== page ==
· During 2017, the CEO who had led the Company for 7 years resigned. According to news reports, the resignation was a submitted in order to spend more time with his family. Shortly thereafter, the Chief Financial Officer and the Controller also left the Company. A new CEO and CFO were hired before midyear (after an “acting” CEO and CFO had been appointed and served for a couple months) but the Controller position had not been filled as of November 2017. In their first “conference call” with analysts who follow the company and issue earnings estimates, both the CEO and the CFO guaranteed the Company absolutely would meet its earnings targets. Coincidently, the new CEO is the owner of the building that the Company rents as its corporate headquarters.
· The previous senior auditor on the engagement noted during interim testing that the roll-out of the new product line has not been going smoothly. In the early months of 2017, the Company was engaged in research relating to a new procedure to make their pottery products in the new home décor line unbreakable, making the products desirable to families with small children. The Company indicated that the result of that research was successful, and the new technology was scheduled to be incorporated into the manufacturing process. However, implementing the new process took longer than expected. Shipments of product to retailers relating to products in the new home décor line did not commence before the holiday period of 2017, and the roll-out was deferred until 2018. Because of the success of the research and long-term benefits that the research was going to provide to the Company, management has capitalized $300,000 of research costs as a deferred asset on this year’s balance sheet, and intends to amortize those costs over 20 years.
· Sales of product from the old, traditional product lines continued to be flat or negative during 2017. Management was hopeful that the last weeks of the holiday ordering period in 2017 would bring increases in sales sufficient to equal the previous year.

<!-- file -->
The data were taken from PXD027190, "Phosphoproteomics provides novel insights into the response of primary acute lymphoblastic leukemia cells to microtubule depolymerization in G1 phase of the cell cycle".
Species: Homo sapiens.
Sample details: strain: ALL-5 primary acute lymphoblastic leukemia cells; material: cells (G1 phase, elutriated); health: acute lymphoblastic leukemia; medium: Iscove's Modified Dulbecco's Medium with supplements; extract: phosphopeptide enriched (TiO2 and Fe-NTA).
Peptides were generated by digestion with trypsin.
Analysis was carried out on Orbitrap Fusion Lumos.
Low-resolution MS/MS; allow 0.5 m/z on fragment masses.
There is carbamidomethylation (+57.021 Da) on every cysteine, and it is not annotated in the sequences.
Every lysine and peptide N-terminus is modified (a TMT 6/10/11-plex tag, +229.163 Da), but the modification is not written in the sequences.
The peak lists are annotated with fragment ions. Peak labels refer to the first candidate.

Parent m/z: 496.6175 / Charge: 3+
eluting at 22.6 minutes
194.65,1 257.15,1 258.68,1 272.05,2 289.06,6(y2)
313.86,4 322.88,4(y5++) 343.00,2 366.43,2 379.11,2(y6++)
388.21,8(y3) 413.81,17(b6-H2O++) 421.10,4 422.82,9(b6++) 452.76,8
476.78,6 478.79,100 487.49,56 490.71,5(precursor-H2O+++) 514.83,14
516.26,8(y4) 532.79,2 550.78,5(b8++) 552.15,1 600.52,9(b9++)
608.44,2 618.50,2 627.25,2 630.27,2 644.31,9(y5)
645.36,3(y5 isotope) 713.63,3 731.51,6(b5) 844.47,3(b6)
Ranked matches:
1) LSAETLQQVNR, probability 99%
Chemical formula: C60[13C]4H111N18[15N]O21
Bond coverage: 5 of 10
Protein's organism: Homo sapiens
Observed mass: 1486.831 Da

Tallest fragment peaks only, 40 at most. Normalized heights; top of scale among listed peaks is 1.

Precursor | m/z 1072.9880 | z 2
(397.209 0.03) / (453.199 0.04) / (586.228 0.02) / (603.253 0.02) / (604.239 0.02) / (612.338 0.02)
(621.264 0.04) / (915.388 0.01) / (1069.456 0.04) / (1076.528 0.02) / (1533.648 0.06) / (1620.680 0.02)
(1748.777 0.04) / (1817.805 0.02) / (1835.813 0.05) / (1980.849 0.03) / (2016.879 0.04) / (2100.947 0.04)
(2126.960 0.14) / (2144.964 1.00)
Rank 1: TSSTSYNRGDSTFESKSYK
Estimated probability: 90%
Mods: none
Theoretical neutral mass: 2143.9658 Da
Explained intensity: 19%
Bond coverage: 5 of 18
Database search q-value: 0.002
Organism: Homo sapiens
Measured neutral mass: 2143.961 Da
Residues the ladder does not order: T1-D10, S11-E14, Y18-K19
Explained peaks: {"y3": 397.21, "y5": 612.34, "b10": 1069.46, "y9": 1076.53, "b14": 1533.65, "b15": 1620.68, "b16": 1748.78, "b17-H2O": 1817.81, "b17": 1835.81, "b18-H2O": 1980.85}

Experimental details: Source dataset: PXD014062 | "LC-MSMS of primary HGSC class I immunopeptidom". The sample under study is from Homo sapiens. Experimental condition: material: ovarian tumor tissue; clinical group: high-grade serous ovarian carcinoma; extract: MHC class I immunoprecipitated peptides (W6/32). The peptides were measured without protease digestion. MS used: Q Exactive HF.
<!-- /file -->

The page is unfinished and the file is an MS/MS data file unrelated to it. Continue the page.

· During 2017, management of the Company installed a new software package to improve accounting and processing surrounding the purchases and payables process at the company. When the audit team was developing an understanding of internal control in this area, significant problems were noted, including the presence of two material control weaknesses in the system. Based on this finding, the previous senior auditor decided to test controls over payables and purchases at interim to be sure they were working.
· In October 2017, GGI entered into an arrangement with a retail chain to provide gift products for the following Valentine’s Day. Manufacturing of these products began in late 2017, manufacturing was scheduled to end in early January, and shipment of the product was scheduled for mid-January. Management believes that shipment and delivery is assured and recognized $400,000 of revenue in October 2017.
· Under terms of their employment contracts, the new CEO and CFO will receive a bonus of 30% of their base salary if net income for 2017 exceeds $12,000,000. Unaudited interim financial statements for the ten months ended 31 October 2017 indicated net income of $10,100,000, with a forecasted amount of $12,200,000 for the end of December.
· Although sales in the traditional product lines have been slow to grow or in slight decline, the Company believes that due to the robust economy, the Company can reduce the amount reported in the Allowance for Doubtful Accounts on the balance sheet. The Company uses the allowance method (income statement approach) and reduced the estimated percentage of sales deemed uncollectible from 3.0% to 0.5%.
· In 2016, management adjusted the inventory balance for an impairment due to holding approximately $200,000 of what appeared to be obsolete inventory. The Company continues to hold the inventory, but believes, due to the strength of the economy in 2017, that the product will be sold by the end of the year, and the write-off was unnecessary. Therefore, management has reversed the impairment write-off from last year into income this year. The previous senior auditor noted that controls over this area were particularly strong, as the CEO herself initiated and recorded this entry.